Getting immersed in Powell
Allman began his introduction to Powell by joining the Powell Business and Professional Association, getting involved with the Easter Egg Hunt and the Flotilla.
While out and about in the community, I’ve stumbled onto Billy Ratliff’s Tap 40.
“Every business has its specialty,” he said. “But Tap 40 is reasonably priced with an expanding menu. Who would have thought a place with all those different craft beers was just about 10 minutes from my house?”
One of Allman’s relatives loves Lincoln roses, which are hard to find.
“We have looked everywhere for Lincoln roses,” he said. “I go into Thress Nursery, and there they are.”
Those are just two examples of what Allman has found since March 1. Every time he makes a call, he finds something special.
“The important thing about Powell is to keep the small-town feel,” Allman said. “It’s something I understand and want to preserve.”
Knowing the community is a big part of serving it.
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Happy Memorial Day!
Tears of a hypocrite
Leslie Snow, Shopper News
It’s late in the evening and my husband and I are looking for something to watch. We scroll through the offerings on a couple of streaming services before we land on something we both want to see, a nature show about animals and national parks. I slide under the covers, snuggle with my great dane, Buttercup, and wait for the sight of wolf pups frolicking in the forest to help me relax.
But just as the playful pups are lulling me to sleep, the narrator comes on to say something about declining populations, shrinking habitats, and climate change. The next few minutes is an onslaught of ice caps melting, storms raging, and the planet suffering. Sleep will be a long time coming.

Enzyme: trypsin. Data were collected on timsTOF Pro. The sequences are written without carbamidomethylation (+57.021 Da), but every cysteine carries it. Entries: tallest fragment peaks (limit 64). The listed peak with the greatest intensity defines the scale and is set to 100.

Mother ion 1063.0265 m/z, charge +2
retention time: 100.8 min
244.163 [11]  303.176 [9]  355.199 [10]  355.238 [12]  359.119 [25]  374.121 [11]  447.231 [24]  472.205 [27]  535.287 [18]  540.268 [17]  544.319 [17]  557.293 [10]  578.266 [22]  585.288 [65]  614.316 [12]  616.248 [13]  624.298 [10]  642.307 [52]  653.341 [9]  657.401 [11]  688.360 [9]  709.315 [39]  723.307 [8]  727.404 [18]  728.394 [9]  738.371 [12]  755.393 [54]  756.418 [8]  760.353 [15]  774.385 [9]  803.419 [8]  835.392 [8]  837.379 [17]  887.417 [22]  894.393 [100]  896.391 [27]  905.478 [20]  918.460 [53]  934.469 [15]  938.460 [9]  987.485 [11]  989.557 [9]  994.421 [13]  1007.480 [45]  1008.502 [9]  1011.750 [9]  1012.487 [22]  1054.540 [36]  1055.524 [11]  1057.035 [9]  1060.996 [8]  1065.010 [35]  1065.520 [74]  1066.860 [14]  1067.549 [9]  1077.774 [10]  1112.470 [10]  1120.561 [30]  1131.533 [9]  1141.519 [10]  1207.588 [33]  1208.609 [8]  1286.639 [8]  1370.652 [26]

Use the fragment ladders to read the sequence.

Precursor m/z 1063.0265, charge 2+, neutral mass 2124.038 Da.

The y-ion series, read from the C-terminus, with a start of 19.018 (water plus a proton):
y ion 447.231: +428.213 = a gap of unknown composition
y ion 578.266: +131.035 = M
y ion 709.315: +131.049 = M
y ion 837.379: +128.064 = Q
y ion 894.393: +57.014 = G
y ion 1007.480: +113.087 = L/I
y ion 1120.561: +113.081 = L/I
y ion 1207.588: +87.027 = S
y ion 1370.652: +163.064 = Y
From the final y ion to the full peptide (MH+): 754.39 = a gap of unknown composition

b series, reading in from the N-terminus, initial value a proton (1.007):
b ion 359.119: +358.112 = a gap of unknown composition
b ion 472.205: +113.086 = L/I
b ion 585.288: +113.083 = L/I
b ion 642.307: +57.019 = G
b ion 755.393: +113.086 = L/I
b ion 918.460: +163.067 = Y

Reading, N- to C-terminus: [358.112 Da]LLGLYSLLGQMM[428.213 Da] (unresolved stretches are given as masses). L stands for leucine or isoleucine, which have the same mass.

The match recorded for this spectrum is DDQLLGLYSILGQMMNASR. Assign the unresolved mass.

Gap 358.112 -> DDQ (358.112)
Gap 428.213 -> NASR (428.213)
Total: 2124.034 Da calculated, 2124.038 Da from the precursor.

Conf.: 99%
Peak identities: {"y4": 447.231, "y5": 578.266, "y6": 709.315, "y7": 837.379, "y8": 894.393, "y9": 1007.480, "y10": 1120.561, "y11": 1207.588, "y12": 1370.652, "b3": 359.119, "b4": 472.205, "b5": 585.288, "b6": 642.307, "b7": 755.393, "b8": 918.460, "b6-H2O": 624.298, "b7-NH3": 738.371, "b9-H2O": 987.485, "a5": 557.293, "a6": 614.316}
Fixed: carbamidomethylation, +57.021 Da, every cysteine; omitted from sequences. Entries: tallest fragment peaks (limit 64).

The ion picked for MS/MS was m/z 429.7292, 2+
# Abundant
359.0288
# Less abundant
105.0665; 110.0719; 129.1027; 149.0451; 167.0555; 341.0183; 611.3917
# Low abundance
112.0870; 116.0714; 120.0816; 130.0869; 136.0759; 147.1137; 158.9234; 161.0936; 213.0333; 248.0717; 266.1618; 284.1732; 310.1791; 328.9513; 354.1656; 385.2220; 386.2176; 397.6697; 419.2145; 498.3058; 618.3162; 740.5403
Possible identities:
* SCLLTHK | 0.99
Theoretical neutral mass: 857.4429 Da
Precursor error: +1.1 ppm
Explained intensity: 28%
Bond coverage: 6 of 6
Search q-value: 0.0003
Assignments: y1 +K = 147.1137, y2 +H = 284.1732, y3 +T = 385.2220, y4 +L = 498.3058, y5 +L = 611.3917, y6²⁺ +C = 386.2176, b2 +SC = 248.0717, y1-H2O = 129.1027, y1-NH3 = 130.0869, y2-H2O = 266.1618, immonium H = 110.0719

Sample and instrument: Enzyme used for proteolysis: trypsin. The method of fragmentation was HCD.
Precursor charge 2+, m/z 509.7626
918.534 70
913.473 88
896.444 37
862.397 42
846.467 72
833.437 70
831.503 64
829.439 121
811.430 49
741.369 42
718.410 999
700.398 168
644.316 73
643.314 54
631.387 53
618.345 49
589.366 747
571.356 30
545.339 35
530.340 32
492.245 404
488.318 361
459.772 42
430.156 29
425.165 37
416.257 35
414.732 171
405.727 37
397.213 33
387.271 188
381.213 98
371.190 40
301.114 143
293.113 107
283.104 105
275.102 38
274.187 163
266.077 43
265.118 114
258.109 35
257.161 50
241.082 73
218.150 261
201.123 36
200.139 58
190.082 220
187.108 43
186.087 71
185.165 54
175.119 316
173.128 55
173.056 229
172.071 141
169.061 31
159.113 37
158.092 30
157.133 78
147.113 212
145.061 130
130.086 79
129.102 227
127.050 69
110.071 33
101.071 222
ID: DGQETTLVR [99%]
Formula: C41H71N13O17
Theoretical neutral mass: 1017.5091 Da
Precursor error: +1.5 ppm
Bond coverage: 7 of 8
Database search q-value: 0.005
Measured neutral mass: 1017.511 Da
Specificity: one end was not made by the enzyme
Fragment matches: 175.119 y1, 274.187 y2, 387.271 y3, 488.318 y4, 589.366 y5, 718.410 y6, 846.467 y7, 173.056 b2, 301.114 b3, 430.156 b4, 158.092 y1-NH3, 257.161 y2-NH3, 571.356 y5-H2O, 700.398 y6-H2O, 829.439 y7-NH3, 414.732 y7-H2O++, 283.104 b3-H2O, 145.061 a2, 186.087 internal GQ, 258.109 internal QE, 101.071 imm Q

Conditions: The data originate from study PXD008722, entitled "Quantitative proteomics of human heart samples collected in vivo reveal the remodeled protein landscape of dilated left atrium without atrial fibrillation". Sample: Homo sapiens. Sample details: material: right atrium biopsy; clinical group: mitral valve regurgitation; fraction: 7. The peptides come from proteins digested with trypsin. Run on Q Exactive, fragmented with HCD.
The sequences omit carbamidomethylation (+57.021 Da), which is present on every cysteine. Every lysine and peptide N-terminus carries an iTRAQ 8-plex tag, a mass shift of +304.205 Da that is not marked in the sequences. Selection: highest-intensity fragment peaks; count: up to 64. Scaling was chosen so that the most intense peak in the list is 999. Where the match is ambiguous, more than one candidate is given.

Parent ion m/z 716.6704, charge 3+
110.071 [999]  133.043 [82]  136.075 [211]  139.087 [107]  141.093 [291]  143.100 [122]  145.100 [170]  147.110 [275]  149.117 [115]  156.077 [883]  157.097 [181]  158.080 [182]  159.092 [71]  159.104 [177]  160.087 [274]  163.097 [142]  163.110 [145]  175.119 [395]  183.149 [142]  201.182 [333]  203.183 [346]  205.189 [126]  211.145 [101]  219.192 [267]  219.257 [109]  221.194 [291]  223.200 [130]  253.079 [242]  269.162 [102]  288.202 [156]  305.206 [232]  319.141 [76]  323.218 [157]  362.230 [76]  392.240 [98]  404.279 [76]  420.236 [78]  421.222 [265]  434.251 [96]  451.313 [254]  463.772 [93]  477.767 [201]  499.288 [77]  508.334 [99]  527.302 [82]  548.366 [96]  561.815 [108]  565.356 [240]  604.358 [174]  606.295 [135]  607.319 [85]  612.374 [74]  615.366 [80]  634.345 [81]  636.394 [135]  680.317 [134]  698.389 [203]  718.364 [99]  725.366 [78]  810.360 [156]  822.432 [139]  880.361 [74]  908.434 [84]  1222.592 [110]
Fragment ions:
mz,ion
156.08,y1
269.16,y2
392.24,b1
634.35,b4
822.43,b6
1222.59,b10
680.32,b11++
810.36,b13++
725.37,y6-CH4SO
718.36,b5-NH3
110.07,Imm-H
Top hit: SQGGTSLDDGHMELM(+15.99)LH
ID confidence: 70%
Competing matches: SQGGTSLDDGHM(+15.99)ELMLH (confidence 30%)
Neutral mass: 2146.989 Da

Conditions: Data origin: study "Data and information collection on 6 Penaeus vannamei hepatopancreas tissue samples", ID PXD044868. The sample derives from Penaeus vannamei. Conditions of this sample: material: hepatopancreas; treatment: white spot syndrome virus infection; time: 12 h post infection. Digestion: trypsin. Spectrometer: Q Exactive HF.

The next morning, when my husband and I are sipping coffee, we talk about how depressing nature programs have become. “When I was little,” my husband says wistfully, “I used to love watching ‘Mutual of Omaha’s Wild Kingdom.’ Now it seems like every nature show is about the death of the planet. It’s disheartening.”
I tell him I’m glad we make contributions to organizations that promote conservation and help maintain our national parks. “You can’t give to every charity,” I say, “but I’m happy we do our part for the Earth.”
We spend the next few minutes talking about all the things we do to help the environment. My husband mentions his electric car and I say something about recycling. We talk about giving up plastic grocery bags and single-use plastic bottles. We pat ourselves on the back for buying natural insecticides and refillable plastic containers. We go on with our day feeling pretty good about ourselves and the small size of our environmental footprint.
But later that afternoon, my fingers find my phone and my Amazon account. I need some cedar planks for grilling and some washcloths to use at my folks’ house. I want another hummingbird feeder and some natural tick repellent.
I place my order, and when I’m finished, Amazon asks if I’d like to help save the planet by limiting my deliveries to once a week. I say yes, of course I want to save the planet and pat myself on the back one more time.
That’s when I realize what it means to have fewer deliveries. It means I’d have to wait six days to get my bug spray. Six days to get those cedar planks and six days to get that bird feeder I was so excited to find.
I don’t want to wait a week. I want it now. I want everything I ordered in the one to two days I’ve grown accustomed to waiting. That’s what Amazon promises and I want my money’s worth.
So, I pick up my phone and change my settings. I’m relieved to see that my environmentally safe insect repellent and my bird feeder will be delivered the next day. But the irony isn’t lost on me.
I am part of the problem. While I might congratulate myself for refilling my soap bottle, I’m not willing to wait for the cedar planks I use for grilling. I’ve gotten so used to the convenience of online shopping that I brush aside the impact of the daily deliveries coming to my house.
It just goes to show two things can be true at the same time. You can care about the planet and your environmental footprint and still be a hypocrite. Even if animal documentaries make you cry.
Leslie Snow may be reached at snow email@example.com.